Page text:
How harmful is YOUR ham? July 23, 2020


  • Popular Wiltshire ham contain more nitrites than some types of bacon, new research revealed today
  • Study was carried out by food scientists based at the University of Nottingham on 12 types of meat
  • Figures are so high because of the ‘nitrite bath’ method of curing the meat changes chemicals in it
  • One cardiologist Dr Aseem Malhotra, who has seen the study, says Wiltshire process should change
  • But supermarkets insist nitrite levels were safe sand within guidelines after results of a 2017 survey

 

It has been a sandwich filler that has satisfied families for generations – but Wiltshire Ham as many know it could be on the way out.

 

A new study suggests the traditional meat curing process should be changed after it was found to contain seven times as many cancer-causing nitrites than ordinary bacon and ham.

 

Food scientists based at the University of Nottingham discovered huge swings in levels of the controversial chemical across popular UK supermarkets’ brands. The experts said the increased health risks are created by ‘nitrite baths’ that are used to produce the cured products – a method dating back to the First World War.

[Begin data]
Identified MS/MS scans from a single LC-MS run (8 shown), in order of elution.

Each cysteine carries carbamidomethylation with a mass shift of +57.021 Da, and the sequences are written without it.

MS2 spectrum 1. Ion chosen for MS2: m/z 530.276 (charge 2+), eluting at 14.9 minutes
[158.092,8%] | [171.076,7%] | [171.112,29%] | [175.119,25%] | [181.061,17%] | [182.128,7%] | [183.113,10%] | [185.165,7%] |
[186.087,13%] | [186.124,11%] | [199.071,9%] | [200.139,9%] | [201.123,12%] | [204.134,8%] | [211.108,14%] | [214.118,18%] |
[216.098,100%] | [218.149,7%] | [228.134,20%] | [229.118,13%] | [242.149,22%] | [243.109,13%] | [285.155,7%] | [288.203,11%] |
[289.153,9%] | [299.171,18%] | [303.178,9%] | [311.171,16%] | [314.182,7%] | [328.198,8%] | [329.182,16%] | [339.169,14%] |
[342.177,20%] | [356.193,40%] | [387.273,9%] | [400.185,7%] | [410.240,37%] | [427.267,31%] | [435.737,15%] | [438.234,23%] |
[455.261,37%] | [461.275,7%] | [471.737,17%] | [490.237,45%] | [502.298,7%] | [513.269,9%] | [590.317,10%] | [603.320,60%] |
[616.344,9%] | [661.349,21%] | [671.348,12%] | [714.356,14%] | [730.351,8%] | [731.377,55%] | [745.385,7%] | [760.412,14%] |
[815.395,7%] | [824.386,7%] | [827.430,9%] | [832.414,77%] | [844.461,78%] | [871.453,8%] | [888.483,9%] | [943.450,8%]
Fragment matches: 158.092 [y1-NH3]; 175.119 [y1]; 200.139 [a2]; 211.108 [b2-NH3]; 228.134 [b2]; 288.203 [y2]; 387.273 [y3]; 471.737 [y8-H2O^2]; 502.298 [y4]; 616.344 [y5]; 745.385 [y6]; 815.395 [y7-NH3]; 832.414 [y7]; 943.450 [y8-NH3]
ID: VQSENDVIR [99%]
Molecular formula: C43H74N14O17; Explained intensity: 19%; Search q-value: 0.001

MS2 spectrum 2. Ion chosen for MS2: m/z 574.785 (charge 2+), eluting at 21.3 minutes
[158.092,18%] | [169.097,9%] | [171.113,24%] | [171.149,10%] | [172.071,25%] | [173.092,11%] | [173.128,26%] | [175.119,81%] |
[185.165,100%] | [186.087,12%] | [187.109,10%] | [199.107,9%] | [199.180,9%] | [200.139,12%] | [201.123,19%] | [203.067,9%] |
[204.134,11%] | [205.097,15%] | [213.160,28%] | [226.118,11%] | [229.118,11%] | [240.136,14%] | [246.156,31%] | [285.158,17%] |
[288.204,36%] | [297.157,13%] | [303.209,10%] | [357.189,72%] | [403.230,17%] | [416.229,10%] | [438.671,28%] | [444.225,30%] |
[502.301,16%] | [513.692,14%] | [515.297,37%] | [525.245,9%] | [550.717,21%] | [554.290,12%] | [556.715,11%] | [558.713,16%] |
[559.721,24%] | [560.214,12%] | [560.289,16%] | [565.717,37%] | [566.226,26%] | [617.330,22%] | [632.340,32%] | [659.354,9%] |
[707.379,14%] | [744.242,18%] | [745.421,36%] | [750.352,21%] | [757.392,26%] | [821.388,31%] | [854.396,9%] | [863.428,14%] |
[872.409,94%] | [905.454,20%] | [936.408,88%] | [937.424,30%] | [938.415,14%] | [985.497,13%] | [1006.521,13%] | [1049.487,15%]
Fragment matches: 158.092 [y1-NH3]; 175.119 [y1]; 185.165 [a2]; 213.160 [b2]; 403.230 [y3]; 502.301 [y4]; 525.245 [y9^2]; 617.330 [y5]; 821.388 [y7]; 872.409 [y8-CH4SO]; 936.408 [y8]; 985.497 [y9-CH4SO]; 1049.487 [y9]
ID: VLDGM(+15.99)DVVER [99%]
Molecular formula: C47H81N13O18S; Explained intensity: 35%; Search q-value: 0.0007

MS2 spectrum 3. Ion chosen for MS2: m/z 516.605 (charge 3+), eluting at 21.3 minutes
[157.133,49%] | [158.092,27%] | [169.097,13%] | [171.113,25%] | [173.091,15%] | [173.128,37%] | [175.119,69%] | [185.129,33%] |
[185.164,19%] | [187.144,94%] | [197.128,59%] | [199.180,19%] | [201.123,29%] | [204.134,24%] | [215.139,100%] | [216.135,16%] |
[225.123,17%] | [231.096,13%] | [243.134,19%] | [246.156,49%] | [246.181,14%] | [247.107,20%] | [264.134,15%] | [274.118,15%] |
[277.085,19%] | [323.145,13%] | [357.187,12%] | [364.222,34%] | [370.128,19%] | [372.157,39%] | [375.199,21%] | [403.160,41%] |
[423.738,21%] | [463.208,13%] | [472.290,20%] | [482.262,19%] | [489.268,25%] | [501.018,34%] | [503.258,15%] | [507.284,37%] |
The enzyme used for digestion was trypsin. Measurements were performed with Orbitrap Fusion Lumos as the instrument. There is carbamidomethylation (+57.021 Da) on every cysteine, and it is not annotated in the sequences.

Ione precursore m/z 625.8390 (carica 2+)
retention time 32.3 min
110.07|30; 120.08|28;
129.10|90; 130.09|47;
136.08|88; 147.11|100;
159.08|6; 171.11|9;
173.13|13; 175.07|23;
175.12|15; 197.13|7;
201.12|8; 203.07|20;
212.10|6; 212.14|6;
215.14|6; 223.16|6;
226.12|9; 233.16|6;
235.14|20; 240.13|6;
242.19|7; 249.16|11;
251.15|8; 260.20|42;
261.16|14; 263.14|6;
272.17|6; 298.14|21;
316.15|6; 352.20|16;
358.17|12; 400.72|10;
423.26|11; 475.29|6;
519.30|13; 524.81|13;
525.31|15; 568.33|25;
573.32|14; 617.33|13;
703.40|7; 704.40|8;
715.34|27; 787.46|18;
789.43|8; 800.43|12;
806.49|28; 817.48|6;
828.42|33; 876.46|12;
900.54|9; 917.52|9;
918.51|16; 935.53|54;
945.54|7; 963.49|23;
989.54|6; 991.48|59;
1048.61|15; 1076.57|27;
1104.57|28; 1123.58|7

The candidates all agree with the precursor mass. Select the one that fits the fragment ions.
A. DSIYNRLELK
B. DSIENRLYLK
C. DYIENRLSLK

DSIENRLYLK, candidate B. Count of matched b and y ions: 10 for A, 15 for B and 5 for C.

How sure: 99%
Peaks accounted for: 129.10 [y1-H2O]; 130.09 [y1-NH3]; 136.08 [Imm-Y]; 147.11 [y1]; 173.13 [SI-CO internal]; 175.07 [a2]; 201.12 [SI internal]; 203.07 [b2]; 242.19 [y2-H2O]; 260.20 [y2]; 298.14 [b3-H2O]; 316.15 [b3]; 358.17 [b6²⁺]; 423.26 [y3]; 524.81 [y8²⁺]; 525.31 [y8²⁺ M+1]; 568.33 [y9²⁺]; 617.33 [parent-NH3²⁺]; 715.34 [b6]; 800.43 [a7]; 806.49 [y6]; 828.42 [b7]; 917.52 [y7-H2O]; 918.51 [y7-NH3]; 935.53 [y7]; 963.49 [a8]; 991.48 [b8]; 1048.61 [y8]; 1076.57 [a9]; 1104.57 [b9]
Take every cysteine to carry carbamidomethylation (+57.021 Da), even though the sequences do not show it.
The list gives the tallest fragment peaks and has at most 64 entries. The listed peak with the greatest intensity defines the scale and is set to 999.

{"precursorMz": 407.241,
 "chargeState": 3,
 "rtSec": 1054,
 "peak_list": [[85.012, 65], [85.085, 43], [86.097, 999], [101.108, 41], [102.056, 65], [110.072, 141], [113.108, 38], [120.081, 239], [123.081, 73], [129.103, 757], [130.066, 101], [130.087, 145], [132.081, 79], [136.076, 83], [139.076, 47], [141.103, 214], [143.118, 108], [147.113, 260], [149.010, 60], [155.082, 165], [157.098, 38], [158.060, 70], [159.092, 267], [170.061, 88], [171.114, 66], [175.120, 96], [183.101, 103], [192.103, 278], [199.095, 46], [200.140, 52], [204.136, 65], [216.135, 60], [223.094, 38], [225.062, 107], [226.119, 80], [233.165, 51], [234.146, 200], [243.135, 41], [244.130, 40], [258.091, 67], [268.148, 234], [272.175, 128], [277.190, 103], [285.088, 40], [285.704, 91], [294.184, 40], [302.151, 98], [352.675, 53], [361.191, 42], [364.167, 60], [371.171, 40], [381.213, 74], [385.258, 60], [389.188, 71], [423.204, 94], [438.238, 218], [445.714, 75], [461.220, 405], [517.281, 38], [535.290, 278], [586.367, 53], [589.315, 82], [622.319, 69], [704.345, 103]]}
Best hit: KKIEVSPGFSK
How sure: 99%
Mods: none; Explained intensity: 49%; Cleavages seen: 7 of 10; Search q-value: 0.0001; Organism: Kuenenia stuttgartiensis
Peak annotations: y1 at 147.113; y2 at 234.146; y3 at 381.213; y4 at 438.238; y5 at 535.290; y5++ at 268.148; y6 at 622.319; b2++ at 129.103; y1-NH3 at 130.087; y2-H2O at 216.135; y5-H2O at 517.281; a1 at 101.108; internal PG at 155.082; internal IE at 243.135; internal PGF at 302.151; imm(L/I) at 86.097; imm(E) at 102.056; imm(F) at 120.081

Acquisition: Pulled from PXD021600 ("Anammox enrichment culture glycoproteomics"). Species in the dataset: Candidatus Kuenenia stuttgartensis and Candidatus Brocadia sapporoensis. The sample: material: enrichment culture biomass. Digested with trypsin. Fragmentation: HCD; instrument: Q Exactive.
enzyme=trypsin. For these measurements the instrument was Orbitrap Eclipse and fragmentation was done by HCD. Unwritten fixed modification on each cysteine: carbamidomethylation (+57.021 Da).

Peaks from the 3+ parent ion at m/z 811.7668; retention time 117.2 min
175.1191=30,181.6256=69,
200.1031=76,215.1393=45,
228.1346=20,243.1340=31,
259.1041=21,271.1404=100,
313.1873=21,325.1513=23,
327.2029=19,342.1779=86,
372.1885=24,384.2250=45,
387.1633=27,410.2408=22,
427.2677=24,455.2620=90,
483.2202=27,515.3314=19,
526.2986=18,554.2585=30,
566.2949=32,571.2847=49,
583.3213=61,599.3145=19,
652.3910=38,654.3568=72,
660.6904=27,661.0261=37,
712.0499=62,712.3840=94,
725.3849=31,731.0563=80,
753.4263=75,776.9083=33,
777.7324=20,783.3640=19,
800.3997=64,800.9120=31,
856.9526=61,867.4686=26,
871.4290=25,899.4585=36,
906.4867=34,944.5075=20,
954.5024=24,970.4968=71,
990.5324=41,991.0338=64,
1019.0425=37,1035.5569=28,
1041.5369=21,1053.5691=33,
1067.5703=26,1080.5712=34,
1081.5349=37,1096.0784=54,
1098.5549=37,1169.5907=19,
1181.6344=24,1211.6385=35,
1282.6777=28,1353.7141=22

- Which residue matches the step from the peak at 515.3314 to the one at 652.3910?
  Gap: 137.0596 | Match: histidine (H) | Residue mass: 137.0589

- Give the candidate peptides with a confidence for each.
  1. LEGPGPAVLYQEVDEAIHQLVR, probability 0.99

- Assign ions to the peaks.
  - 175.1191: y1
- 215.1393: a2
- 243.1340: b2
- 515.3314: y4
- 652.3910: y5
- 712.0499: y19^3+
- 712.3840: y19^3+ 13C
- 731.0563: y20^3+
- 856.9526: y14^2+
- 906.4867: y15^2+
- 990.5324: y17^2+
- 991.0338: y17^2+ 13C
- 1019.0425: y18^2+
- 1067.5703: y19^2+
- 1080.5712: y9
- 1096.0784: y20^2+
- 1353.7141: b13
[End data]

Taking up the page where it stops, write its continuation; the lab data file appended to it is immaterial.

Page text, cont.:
And their investigation found top supermarkets Co-op and Waitrose Wiltshire slices had the highest nitrite concentration out of 14 different bacon and hams tested.

 

Leading NHS cardiologist Dr Aseem Malhotra today said the results questioned whether the traditional Wiltshire-cure practice should continue to be allowed. He told MailOnline: ‘Given the overwhelming scientific evidence that has linked nitrite-cured processed meats to colorectal cancer, it is high time we phased out the use of these chemicals in our bacon and ham production.

 

‘It is astounding that Wiltshire-cure producers are still allowed to add nitrites at such high levels, despite a growing consensus that when nitrite-cured meat is cooked and ingested, highly carcinogenic nitrosamines form in the human stomach.